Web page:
Katie Palmer and Paul Bedard of “The Debates”

Theater in Asylum presents The DebatesTheater = Politics = Theater = Politics

If you’ve seen that equation on a t-shirt around the independent theatre world in NYC of late, then you’ve seen someone who’s worked on or seen Theater in Asylum‘s ever-changing The Debates.

It’s the perfect slogan for a project theatricalizing the Democratic Presidential Primary debates, with the intent to bring theatre people to the political process, and political people into the theater—and it sounds like the project is doing its intended work.

GSAS! sat down with the show’s director, Paul Bedard, and choreographer, Katie Palmer, to discuss how they trained their team, how to balance a scene, how to handle material that’s moving so quickly, why they’re focusing on only the Democratic Party, the actual differences between Hillary and Bernie (and how to present them fairly), and “who am I, who are you, who are we.”

I think one of the reasons people stay out is that it seems like such a big thing, that if, “I’m not in it already, it’s just too much to learn, and I don’t want to get involved.” And I think people stay away from theaters for the same reason…”I couldn’t possibly understand what’s happening in this theater”…and I think we’ve tried to take the fear and the elitism out of both of those avenues, saying that, “you can engage in both things, here’s some helpful tools…”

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Edward Einhorn, Patrice Miller, and Gyda Arber of “Money Lab”

Untitled Theater Company #61 presents MONEY LAB at HERE Arts CenterIf you’re listening to this podcast, then it’s very likely you’re all-too-familiar with the sometimes-insurmountable-seeming economic barriers to creating independent theatre in New York (for info on some of the groups that are working to make it better, go back and listen to GSAS! Episode 150, on the Crisis to Creation Town Hall event).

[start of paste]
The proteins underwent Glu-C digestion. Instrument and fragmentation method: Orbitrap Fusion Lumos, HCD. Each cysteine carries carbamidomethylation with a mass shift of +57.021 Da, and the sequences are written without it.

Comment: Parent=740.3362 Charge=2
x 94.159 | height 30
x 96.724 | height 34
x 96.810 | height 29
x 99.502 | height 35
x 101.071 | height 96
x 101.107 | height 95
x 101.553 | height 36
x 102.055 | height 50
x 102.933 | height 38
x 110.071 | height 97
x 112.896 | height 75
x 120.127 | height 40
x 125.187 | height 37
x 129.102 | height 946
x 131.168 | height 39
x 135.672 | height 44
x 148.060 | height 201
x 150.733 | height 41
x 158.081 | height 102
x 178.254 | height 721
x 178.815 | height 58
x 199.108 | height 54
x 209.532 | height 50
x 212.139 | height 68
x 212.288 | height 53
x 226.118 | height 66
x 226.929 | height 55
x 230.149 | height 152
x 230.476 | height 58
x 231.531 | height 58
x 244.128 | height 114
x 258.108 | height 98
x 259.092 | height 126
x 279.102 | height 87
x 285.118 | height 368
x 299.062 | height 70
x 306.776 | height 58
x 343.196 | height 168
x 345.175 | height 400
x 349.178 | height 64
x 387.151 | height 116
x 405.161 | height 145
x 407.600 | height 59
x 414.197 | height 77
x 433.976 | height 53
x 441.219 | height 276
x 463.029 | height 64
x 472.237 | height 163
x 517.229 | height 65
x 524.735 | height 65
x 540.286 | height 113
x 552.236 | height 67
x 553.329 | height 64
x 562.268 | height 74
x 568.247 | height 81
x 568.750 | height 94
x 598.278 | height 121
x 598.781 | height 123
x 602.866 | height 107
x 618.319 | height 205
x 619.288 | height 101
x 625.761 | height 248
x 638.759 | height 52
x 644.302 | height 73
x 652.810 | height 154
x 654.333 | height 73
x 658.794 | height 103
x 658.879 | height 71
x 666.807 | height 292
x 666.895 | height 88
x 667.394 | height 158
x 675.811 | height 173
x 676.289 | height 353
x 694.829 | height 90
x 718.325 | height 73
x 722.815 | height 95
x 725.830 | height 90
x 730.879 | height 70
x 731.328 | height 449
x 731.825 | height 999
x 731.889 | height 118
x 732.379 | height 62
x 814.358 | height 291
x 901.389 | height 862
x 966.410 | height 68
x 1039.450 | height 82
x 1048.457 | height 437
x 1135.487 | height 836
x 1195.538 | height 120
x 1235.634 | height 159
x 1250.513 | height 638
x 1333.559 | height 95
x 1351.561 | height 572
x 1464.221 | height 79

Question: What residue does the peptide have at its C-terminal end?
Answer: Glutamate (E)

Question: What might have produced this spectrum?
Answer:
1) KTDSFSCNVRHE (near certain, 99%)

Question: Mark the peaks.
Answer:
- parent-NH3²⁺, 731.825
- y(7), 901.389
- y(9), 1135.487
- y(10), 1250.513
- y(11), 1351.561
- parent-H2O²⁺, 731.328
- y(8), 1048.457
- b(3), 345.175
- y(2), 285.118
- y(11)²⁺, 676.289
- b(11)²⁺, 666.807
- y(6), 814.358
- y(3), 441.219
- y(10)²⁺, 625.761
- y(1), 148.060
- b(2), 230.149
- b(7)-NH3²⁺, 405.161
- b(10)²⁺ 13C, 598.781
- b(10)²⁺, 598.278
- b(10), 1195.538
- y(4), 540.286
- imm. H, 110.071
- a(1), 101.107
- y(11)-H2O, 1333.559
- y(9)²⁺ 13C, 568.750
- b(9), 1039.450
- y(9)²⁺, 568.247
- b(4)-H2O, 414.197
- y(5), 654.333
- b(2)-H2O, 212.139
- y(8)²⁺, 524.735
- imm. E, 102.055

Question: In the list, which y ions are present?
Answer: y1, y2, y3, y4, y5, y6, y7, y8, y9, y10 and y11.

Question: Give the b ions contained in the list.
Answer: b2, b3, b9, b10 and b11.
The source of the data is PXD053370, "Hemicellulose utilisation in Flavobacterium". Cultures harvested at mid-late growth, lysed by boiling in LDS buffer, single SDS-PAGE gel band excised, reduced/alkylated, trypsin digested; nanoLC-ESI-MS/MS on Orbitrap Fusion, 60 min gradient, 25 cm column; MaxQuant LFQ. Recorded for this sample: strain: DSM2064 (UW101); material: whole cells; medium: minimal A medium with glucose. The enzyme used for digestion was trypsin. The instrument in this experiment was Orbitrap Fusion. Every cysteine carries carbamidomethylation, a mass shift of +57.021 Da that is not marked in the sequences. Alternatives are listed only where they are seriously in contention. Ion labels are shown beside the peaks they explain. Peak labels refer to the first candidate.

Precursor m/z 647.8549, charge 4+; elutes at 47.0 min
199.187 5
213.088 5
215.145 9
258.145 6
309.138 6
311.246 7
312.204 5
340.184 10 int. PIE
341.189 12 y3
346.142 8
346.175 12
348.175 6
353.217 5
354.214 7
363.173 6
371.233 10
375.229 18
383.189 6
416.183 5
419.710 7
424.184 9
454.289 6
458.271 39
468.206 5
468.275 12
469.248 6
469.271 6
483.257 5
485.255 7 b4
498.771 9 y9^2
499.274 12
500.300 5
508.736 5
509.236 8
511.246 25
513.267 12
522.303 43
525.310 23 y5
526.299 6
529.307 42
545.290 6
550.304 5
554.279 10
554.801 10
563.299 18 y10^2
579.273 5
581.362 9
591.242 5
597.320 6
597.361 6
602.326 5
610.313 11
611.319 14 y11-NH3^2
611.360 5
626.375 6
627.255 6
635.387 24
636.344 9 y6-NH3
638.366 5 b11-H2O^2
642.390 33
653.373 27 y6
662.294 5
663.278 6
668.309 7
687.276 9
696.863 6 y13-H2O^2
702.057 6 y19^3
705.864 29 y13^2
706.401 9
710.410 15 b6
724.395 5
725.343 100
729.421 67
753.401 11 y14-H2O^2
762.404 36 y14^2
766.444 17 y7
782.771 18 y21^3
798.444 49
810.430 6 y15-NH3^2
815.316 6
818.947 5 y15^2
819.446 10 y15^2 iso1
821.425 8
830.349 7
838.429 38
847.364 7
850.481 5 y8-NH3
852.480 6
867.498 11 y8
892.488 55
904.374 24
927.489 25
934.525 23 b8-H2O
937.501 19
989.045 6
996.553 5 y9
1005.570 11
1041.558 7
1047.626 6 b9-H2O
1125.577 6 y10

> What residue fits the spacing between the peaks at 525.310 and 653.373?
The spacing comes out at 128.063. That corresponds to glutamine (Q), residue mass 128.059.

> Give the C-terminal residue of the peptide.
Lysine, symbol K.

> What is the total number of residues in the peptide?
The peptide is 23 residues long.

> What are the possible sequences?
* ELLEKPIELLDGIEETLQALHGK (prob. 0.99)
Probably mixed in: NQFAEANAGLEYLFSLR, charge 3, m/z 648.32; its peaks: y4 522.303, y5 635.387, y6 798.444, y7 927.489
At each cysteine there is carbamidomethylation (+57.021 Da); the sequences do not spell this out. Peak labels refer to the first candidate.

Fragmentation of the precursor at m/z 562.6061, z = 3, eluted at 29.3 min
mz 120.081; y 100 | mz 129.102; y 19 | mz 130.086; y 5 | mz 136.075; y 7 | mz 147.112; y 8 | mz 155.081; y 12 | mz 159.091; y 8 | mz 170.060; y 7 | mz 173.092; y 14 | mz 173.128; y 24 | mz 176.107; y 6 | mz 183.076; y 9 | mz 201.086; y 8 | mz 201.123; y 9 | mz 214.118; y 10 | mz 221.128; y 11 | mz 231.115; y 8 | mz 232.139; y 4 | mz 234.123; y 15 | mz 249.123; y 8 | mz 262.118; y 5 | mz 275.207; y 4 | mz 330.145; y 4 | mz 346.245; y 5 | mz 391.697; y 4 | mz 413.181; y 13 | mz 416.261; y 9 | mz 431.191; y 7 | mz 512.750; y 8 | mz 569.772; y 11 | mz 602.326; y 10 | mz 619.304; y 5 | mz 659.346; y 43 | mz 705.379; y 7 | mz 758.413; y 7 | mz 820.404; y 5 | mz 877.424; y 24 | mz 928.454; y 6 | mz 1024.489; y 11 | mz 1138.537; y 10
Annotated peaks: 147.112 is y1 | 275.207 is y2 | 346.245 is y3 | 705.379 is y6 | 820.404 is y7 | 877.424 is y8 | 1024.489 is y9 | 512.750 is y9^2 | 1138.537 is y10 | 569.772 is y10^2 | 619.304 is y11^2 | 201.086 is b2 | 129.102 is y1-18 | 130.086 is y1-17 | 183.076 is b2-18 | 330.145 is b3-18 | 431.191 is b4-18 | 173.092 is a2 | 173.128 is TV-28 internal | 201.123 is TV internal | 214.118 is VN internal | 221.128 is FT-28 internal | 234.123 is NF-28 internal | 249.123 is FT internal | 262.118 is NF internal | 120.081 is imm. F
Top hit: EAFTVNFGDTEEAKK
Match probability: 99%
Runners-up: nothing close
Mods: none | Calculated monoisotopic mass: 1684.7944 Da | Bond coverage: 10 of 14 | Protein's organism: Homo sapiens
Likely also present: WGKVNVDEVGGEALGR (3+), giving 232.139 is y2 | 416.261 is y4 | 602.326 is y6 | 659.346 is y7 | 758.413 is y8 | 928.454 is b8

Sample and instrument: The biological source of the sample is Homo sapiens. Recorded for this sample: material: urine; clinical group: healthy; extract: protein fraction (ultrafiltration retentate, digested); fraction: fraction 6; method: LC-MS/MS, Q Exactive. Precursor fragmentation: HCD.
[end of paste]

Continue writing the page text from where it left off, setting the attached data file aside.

But what about actively exploring economic realities on stage, as part of your theatre? How would you do that?

Economists said it wouldn’t be possible, but Untitled Theater Company #61‘s Edward Einhorn has proven them wrong with Money Lab. Billed as “an economic vaudeville,” you’re in for a night of scenes, music, dance, and performance around economic themes, running in a repertory style with different bills each night, all while two economies are created for (and by) the audience, and tracked in real-time.

Listen in as Edward, along with choreographer & assistant producer Patrice Miller and co-creator of the economic game performance Gyda Arber, discuss how you find an economist to perform in your independent theatre piece, finding the meaning of abstract economic terms through dance, determining the value of an artist’s time, and bailouts after bad bets by audience-members. Continue reading

James Rutherford, Laura Butler Rivera, and Jon Froehlich of “All That Dies and Rises”

M-34 and Cloud of Fools present All That Dies and RisesWhat do you do when, almost a year into development of a play, the play disappears?

You could cut and run. Or, you could rally the team you’ve assembled, and make something else. Something grounded in the work you’ve done up to that point—but also, something beautifully unique.

That’s just what happened to the team behind M-34 and Cloud of Fools Theater Company‘s All That Dies and Rises; listen in as director James Rutherford, choreographer Laura Butler Rivera, and performer Jon Froehlich discuss making rorschach blots, why we’re here, focusing on the excitement, and the wisdom of Peter Brook.

“…if it’s too abstract, it doesn’t work. It needs to look enough like something that your mind tries to figure it out, but not enough like anything that your mind is able to succeed…”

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